We started a new tradition last year: Board Game Weekend (a.k.a Family Fun Days). Each January there is a board game convention in Minneapolis called Protospiel (German for “prototype game”). It’s attended by board game designers from all over the state converging in one place to test their newest game designs with the general public. It’s a really fascinating look into a very creative industry.
I (Rory) attended last year on a Friday afternoon. I had so much fun that I brought the rest of the family back for a full day Saturday. While there Becca and the kids happened to notice the hotel where the convention was being held had an enormous swimming pool and kid’s play area, and we talked about how nice it would be to have a room to retreat to with the kids.
So this year we made a weekend out of it.
It was so much fun. There were games for every one: for kids, for adults, for families. War games, card games, puzzle games, zombie apocalypse games. One guy had driven up from Kansas with his son showcase his game about moon phases with little wooden pieces he had carved and painted himself. Another guy was a graphic designer from Target who had made a card game about rebuilding ocean reefs. It was beautifully designed.
I also had a chance to meet and learn about game-making from some of the most accomplished designers in the industry. During one session I was watching a group of players test an expansion to a game called Root by Leder Games. When I asked about it, one of the play-testers told me the rules and then pointed to the guy next to him: “That’s Patrick, by the way.” He was referring to Patrick Leder, the owner of the company sitting next to him playing the game. “His last Kickstarter campaign raised $1.7 million.” I looked it up. It’s true.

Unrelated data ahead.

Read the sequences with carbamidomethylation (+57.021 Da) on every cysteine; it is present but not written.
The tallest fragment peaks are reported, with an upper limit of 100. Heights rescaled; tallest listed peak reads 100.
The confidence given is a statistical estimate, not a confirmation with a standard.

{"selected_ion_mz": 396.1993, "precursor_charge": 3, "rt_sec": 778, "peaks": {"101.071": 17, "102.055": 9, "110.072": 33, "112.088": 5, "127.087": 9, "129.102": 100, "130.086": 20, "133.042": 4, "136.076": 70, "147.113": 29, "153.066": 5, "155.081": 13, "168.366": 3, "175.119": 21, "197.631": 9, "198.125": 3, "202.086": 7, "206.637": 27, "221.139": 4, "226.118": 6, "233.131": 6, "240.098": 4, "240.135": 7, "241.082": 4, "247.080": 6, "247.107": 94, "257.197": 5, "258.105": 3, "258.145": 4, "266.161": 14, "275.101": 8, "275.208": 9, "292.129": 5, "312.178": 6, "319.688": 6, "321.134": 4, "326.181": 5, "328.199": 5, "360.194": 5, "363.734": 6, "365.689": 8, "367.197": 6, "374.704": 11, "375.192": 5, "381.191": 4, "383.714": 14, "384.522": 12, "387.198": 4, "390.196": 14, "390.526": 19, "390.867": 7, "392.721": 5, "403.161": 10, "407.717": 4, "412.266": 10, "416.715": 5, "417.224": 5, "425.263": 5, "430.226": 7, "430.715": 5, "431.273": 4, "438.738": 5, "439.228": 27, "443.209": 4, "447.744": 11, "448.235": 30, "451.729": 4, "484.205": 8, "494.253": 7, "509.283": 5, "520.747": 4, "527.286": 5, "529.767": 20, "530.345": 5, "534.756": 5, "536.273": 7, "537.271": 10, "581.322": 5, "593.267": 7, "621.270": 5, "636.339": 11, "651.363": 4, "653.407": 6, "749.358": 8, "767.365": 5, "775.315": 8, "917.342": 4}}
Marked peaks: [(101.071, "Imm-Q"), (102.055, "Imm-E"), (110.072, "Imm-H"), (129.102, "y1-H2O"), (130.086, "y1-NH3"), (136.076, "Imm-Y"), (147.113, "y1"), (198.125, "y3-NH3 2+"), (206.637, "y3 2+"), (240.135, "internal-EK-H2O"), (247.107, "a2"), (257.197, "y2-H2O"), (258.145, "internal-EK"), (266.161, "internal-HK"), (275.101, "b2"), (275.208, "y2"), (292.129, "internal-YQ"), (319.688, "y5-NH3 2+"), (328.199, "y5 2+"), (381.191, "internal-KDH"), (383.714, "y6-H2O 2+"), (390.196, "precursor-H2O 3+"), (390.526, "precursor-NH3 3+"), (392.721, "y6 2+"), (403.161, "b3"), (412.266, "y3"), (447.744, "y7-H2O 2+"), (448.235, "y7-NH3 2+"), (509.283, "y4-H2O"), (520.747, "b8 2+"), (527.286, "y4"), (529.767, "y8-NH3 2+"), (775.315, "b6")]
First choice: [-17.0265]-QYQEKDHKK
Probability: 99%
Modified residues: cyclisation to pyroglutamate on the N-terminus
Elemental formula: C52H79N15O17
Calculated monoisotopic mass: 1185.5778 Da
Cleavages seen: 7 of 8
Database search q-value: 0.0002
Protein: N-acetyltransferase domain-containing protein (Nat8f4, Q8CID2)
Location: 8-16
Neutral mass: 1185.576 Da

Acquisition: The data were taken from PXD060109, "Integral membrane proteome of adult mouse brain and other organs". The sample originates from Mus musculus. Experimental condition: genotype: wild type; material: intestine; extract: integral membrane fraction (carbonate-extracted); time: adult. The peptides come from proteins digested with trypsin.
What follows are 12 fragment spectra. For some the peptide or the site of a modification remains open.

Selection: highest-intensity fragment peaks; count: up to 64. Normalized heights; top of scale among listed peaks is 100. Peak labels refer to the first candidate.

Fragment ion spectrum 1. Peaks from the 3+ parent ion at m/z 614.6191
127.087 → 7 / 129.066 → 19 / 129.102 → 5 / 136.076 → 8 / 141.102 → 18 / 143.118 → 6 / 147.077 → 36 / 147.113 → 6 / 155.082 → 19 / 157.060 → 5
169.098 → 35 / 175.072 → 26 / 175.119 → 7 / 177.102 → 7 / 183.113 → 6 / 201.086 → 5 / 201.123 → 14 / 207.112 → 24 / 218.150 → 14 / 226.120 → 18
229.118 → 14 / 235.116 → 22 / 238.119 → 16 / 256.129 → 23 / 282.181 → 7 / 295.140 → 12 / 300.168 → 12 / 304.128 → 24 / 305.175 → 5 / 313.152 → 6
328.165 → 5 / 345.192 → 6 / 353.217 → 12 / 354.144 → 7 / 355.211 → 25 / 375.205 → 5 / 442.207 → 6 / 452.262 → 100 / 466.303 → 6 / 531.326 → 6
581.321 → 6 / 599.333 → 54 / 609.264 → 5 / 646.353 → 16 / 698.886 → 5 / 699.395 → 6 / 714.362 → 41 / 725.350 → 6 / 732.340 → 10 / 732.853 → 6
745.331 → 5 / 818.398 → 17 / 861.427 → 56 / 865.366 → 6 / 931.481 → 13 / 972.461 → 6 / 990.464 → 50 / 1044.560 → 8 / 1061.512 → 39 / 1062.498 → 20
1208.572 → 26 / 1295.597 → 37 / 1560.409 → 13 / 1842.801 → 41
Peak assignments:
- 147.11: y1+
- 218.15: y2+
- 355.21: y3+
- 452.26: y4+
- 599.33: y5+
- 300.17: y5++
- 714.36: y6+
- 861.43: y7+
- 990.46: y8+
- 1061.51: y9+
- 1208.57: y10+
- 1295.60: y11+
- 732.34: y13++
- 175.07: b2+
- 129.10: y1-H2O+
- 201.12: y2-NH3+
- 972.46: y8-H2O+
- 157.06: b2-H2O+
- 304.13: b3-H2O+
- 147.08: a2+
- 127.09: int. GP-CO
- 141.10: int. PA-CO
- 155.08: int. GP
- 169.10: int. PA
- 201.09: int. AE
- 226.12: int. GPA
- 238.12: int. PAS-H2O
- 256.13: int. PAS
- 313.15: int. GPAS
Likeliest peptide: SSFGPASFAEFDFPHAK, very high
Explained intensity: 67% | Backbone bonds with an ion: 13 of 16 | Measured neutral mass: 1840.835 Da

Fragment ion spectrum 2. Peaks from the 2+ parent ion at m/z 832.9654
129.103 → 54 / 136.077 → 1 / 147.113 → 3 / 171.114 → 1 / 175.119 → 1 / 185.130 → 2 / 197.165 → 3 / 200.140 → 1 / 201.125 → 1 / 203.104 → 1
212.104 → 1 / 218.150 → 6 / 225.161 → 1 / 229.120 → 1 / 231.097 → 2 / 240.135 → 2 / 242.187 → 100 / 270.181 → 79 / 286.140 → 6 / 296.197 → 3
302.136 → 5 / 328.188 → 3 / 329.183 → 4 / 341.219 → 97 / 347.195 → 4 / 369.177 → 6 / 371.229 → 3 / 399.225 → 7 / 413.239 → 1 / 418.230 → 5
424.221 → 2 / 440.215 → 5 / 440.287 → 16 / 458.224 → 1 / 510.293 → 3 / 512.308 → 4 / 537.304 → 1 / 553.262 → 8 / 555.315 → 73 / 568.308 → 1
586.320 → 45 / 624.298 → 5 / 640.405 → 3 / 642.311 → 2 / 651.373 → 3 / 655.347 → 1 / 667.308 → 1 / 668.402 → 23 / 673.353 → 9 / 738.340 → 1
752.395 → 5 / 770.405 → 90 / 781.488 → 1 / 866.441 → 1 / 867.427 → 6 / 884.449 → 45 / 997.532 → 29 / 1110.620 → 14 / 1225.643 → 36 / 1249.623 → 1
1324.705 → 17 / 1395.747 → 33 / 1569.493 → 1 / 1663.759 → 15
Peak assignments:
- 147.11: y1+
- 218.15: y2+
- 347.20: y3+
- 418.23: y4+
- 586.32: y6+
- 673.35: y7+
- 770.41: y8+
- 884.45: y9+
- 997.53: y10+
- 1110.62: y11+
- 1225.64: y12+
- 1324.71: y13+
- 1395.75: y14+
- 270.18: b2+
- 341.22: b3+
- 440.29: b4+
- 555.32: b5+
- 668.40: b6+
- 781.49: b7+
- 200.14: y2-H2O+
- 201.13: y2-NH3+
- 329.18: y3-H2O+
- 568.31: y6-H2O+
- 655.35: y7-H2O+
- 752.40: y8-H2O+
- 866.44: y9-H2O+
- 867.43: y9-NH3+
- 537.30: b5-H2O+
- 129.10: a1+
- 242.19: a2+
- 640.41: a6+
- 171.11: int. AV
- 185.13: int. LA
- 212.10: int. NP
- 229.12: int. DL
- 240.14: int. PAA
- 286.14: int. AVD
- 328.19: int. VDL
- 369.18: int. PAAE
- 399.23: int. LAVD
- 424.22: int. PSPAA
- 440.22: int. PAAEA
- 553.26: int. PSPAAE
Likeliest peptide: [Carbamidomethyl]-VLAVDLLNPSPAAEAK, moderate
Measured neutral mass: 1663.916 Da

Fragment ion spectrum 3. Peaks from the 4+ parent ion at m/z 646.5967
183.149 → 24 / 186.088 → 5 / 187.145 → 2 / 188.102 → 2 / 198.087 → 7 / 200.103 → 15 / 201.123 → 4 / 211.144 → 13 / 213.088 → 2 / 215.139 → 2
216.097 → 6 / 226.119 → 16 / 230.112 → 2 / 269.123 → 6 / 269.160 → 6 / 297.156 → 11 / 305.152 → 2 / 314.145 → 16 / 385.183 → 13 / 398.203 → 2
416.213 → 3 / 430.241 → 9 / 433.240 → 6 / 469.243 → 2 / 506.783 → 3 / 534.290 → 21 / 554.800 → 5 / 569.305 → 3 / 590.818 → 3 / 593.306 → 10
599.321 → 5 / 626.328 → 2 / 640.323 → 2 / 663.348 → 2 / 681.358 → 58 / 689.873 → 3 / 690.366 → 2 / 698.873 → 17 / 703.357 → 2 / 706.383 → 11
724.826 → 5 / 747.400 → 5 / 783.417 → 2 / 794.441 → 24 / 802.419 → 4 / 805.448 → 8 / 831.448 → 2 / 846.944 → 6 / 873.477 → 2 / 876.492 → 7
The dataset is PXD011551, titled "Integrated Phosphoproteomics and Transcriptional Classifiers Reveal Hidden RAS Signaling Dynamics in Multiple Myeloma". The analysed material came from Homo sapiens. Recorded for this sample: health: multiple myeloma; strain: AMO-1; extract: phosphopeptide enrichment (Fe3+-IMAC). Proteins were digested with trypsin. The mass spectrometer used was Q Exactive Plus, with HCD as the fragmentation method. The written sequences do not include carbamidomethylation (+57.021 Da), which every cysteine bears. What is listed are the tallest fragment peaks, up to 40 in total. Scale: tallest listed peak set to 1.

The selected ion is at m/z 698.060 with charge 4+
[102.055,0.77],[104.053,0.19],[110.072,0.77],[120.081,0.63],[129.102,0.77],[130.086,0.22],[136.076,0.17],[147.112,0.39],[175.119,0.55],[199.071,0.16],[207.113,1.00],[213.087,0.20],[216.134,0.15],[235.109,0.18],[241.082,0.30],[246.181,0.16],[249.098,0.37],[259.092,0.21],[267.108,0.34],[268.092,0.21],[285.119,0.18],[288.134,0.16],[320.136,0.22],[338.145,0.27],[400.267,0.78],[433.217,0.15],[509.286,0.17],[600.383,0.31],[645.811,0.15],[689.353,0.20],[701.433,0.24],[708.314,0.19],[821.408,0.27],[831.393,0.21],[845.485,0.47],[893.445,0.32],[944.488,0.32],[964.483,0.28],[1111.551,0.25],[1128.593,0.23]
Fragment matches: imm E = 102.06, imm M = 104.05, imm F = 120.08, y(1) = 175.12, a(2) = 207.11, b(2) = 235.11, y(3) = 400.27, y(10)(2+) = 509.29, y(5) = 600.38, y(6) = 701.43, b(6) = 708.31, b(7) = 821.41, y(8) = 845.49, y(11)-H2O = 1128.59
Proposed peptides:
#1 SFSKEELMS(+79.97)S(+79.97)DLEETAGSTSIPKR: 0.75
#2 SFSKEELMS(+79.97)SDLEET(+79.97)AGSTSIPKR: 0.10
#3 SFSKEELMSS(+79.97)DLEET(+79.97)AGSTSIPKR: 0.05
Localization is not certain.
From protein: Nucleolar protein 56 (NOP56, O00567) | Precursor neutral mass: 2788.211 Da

This kind of encounter was common at Protospiel. First-time designers were testing their paper-and-pencil games alongside industry leaders with their highly polished designs and 3D-printed miniatures. The common thread in all of it was the highly encouraging atmosphere. Everyone was helping everyone make their games better.
Needless to say, I peppered Patrick with every question I could think of about making and selling games. I have been working on a board game about hobby farming and few other farm-themed titles for some time. I came home with a lot of great ideas and advice to help me finish.
It was a great weekend… But not exactly the ‘retreat’ we had expected. Most board games take at least 45 minutes to play. That’s about 42 minutes longer than a 2-year-old’s attention span, which adds its own handicap to whatever game we’re playing. Even though there were options for young players, I would say the event is best for kids 8 and older. But as you can tell from the pictures we had a great time.